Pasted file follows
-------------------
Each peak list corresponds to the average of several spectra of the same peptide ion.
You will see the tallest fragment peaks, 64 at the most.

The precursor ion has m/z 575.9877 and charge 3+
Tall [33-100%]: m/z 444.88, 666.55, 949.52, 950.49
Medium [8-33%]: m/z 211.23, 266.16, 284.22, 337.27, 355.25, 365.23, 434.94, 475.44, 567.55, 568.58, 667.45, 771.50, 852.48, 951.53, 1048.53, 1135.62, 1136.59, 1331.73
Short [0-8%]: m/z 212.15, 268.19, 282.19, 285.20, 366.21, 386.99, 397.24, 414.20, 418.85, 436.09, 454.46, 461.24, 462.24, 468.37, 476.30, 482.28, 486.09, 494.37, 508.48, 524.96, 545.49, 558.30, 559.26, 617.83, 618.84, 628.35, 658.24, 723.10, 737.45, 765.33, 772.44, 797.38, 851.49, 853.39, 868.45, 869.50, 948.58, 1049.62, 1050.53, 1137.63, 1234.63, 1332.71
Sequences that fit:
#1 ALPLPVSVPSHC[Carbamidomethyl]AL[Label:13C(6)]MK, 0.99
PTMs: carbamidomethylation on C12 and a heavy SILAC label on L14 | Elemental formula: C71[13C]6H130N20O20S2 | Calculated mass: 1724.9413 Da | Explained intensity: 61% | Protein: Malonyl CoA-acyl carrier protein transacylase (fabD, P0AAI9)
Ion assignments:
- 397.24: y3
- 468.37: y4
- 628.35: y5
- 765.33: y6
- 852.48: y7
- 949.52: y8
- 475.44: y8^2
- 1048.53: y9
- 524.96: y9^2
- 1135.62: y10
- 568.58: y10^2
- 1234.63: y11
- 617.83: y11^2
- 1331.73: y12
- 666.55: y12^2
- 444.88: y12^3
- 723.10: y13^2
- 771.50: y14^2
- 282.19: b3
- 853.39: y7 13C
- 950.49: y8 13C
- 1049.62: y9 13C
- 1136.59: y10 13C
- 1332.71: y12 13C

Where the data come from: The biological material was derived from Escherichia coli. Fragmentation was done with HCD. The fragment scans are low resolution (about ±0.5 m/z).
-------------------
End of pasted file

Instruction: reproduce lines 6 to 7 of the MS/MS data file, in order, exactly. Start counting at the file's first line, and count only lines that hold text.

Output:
Short [0-8%]: m/z 212.15, 268.19, 282.19, 285.20, 366.21, 386.99, 397.24, 414.20, 418.85, 436.09, 454.46, 461.24, 462.24, 468.37, 476.30, 482.28, 486.09, 494.37, 508.48, 524.96, 545.49, 558.30, 559.26, 617.83, 618.84, 628.35, 658.24, 723.10, 737.45, 765.33, 772.44, 797.38, 851.49, 853.39, 868.45, 869.50, 948.58, 1049.62, 1050.53, 1137.63, 1234.63, 1332.71
Sequences that fit: